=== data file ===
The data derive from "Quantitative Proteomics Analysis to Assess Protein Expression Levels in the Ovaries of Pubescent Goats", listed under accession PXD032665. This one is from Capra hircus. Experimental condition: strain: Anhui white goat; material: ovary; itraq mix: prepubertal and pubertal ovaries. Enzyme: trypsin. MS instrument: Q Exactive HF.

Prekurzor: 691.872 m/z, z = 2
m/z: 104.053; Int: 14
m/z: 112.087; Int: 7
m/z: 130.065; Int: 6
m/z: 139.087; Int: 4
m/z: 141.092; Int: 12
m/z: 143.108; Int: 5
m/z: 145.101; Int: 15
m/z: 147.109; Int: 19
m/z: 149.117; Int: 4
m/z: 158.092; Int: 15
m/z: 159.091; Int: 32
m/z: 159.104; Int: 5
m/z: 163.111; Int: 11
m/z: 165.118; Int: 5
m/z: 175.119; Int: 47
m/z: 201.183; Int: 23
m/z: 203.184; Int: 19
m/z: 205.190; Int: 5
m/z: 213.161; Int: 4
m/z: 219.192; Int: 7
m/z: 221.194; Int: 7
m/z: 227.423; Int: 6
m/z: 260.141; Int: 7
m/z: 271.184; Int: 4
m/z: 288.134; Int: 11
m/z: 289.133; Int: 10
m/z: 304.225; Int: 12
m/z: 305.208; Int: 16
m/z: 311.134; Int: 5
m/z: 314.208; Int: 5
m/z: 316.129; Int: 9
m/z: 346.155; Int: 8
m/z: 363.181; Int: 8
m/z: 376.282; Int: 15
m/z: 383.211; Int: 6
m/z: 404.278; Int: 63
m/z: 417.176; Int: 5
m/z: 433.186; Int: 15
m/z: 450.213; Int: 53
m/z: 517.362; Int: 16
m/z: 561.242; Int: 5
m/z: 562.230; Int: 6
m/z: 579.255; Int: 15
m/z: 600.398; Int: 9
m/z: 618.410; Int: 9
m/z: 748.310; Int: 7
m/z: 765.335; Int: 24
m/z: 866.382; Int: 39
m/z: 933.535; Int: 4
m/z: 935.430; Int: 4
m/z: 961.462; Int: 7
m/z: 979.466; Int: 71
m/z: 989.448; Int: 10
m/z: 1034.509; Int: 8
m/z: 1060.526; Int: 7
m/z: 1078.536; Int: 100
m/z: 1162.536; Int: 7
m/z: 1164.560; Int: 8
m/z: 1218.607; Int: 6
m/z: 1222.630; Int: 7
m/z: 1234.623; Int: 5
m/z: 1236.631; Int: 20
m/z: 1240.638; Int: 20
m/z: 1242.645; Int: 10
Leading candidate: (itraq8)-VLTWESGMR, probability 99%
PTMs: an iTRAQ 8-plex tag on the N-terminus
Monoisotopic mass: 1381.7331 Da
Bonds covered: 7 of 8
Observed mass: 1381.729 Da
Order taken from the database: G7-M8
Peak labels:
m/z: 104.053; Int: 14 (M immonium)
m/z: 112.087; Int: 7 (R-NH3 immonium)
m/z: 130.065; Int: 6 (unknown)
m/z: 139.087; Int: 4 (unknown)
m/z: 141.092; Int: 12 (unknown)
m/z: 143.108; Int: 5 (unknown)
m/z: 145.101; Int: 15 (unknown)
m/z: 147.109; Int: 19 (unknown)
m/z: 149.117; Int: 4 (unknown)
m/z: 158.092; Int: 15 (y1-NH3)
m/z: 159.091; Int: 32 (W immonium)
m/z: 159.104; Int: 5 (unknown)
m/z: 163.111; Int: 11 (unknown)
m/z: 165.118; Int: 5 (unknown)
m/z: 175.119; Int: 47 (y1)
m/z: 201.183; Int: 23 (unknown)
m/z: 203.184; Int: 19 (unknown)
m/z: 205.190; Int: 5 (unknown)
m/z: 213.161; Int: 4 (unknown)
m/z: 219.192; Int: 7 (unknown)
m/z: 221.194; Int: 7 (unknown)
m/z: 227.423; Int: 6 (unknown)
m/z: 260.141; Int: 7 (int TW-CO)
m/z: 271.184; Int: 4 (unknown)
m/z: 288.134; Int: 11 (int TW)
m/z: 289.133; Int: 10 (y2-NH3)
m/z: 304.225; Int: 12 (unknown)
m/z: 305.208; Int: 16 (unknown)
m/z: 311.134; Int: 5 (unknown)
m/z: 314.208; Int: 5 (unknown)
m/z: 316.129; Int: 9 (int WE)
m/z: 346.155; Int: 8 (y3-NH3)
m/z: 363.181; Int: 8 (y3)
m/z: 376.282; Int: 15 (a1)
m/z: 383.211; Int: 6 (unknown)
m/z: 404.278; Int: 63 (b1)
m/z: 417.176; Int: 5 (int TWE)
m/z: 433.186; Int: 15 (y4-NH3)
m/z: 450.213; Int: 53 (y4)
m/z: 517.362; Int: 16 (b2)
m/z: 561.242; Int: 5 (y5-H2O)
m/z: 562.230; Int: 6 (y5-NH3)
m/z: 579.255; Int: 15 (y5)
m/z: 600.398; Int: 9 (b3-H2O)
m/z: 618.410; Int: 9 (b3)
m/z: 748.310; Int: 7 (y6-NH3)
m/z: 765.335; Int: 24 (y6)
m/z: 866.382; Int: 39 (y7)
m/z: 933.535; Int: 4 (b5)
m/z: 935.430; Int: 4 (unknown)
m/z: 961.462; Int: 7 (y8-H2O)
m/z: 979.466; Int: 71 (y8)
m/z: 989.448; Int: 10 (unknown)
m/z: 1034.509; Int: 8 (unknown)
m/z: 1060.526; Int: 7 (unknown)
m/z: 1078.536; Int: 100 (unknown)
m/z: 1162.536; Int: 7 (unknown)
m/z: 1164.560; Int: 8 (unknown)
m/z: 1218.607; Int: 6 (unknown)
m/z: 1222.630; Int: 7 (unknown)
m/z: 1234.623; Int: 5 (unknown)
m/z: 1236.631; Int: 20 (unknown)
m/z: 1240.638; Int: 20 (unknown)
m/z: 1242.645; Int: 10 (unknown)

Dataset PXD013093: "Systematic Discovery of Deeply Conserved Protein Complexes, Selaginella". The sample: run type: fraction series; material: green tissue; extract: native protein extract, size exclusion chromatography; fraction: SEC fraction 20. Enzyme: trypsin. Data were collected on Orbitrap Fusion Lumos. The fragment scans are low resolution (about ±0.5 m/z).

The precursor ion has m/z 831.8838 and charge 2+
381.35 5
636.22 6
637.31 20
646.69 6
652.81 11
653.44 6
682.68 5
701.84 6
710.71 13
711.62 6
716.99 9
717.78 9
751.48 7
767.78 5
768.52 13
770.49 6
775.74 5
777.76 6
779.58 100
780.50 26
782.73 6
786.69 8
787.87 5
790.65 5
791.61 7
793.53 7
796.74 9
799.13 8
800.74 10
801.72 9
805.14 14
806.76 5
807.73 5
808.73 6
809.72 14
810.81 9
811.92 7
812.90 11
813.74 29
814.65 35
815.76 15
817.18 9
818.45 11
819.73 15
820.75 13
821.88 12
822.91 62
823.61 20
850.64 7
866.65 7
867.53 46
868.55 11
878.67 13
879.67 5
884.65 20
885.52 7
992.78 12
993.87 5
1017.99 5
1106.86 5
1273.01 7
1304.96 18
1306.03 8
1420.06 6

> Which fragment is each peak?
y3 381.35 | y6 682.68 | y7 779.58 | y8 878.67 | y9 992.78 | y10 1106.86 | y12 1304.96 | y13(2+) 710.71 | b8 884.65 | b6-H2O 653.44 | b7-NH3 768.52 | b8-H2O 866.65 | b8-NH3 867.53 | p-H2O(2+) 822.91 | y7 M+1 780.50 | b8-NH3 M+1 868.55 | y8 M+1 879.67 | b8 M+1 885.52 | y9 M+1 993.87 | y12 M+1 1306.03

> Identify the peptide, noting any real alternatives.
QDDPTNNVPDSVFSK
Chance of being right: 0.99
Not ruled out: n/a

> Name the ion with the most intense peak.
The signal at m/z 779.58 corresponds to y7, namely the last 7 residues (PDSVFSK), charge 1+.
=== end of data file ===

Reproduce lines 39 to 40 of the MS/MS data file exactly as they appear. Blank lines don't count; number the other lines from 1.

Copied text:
m/z: 417.176; Int: 5
m/z: 433.186; Int: 15